Ta’Leah VanSistine puts recycling in a metal box for the Ridwell program at the reporter’s home in Bothell, Washington on April 30, 2024. (Annie Barker / The Herald)

Ta’Leah VanSistine puts recycling in a metal box for the Ridwell program at the reporter’s home in Bothell, Washington on April 30, 2024. (Annie Barker / The Herald)

In goal to reduce garbage to ‘nothing,’ Everett recyclers try Ridwell

Residents can recycle chip bags, plastic clamshells and more. For a fee, the Seattle service takes items that “fall through the cracks.”

EVERETT — Since signing up for Ridwell’s recycling services, Everett resident Kelli Bradley barely has a full bag of garbage to put on the curb for waste pickup days.

“Between composting and Ridwell,” she said, “our garbage is nothing.”

She subscribed to the service in 2020 after “wishcycling” for years — hoping that the curbside recycling load “goes off and does what you are wanting it to do.”

Ridwell, starting at $14 a month for a basic plan, gives subscribers a 2-foot tall metal box with reusable bags inside. Each bag is for a different item: batteries, plastic film, multi-layer plastic (think chip bags), threads (clothes and shoes), household light bulbs and a “featured category” for a product the customer gets to choose.

Bags for different categories of the Ridwell recycling program at Ta’Leah Van Sistine’s home in Bothell, Washington on April 30, 2024. (Annie Barker / The Herald)

Bags for different categories of the Ridwell recycling program at Ta’Leah Van Sistine’s home in Bothell, Washington on April 30, 2024. (Annie Barker / The Herald)

Subscribers can recycle corks, electronics, bottle caps, bread tags (those small pieces of plastic holding your bagged loaves together), among other rotating items for the featured category.

Every two weeks, a Ridwell driver empties the bin and takes items to the company’s headquarters. In Washington, Ridwell staff at the Seattle headquarters prepare the pre-sorted items for business partners to pick them up.

Customers have to pay for Ridwell’s services in addition to curbside waste collection. But it’s worth it, Bradley said, to have more recycling options.

Workers sort recycling at the Ridwell Seattle headquarters in Seattle, Washington on May 6, 2024. (Annie Barker / The Herald)

Ridwell staff communicate with waste collection companies to ensure there isn’t any overlap.

“We would do tours of recycling facilities and see what comes in and the things that fall through the cracks,” said Ryan Metzger, the co-founder and CEO of Ridwell, in an interview this month. “And that’s sort of what we tried to pick up.”

For example, Rubatino Refuse Removal doesn’t accept clear plastic clamshells — the subject of my first “Trash Talk” column — so Everett residents can add them to their Ridwell subscription.

Bradley finds herself buying berries more often now.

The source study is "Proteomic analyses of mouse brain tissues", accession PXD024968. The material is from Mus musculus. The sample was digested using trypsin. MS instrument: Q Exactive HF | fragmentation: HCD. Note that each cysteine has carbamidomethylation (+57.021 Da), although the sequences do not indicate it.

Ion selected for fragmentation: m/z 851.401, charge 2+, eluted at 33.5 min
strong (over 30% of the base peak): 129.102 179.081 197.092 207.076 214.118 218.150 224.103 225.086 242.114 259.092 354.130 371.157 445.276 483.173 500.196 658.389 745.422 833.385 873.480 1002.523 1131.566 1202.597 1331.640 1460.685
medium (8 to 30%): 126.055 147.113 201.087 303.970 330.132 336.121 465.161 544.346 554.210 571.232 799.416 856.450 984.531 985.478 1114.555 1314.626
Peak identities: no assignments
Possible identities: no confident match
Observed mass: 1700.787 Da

“Our consumption has gone up because we know we can recycle it,” she said.

Plastic film is recycled at the Ridwell headquarters in Seattle, Washington on May 6, 2024. (Annie Barker / The Herald)

Plastic film is recycled at the Ridwell headquarters in Seattle, Washington on May 6, 2024. (Annie Barker / The Herald)

Before launching Ridwell in 2018, Metzger and his son Owen had their own community recycling project in Seattle’s Queen Anne neighborhood. Metzger called local businesses to see if they took batteries and other hard-to-recycle items. He and Owen then organized local pickups to help neighbors divert waste, too.

“It quickly expanded beyond Queen Anne,” Metzger said.

Ridwell staff now offer services to over 44,000 residents throughout Western Washington — as far north as Bellingham and south to Olympia.

The company has also expanded to California, Colorado and Oregon, as well as several other states.

Forty Ridwell drivers based in the Seattle area make about 2,500 daily stops to empty subscribers’ bins.

The company said it plans to convert most of its cargo van fleet to electric by 2028.

Recycled corks at the Ridwell headquarters in Seattle, Washington on May 6, 2024. (Annie Barker / The Herald)

Recycled corks at the Ridwell headquarters in Seattle, Washington on May 6, 2024. (Annie Barker / The Herald)

‘Build trust throughout the whole system’

I tried Ridwell myself — having heard about the service months ago from several Daily Herald readers.

A Ridwell staff member delivered the box to my doorstep almost three weeks before my scheduled pickup.

For my featured category, I chose prescription pill bottles.

I checked the website for guidance on how to prepare everything I planned to put in the bin before my April 30 pickup. I was particularly curious about the labels on pill bottles and plastic mailing envelopes. I quickly found a page that outlined exactly which bottles Ridwell accepts.

Did I have empty pill bottles with a label? Without a label? Different colors? All of them are acceptable, I learned, as long as they are transparent and have the #5 recycling symbol on the container.

The bin quickly filled to the brim with granola bar wrappers, a hefty bundle of plastic bags and sheets of bubble wrap. My roommate also happened to have a stack of clothes she had planned to deliver to a thrift store and some alkaline batteries she had set aside for weeks, in hopes she could recycle them somewhere.

Batteries in a Ridwell bag at Ta’Leah Van Sistine’s home in Bothell, Washington on April 30, 2024. (Annie Barker / The Herald)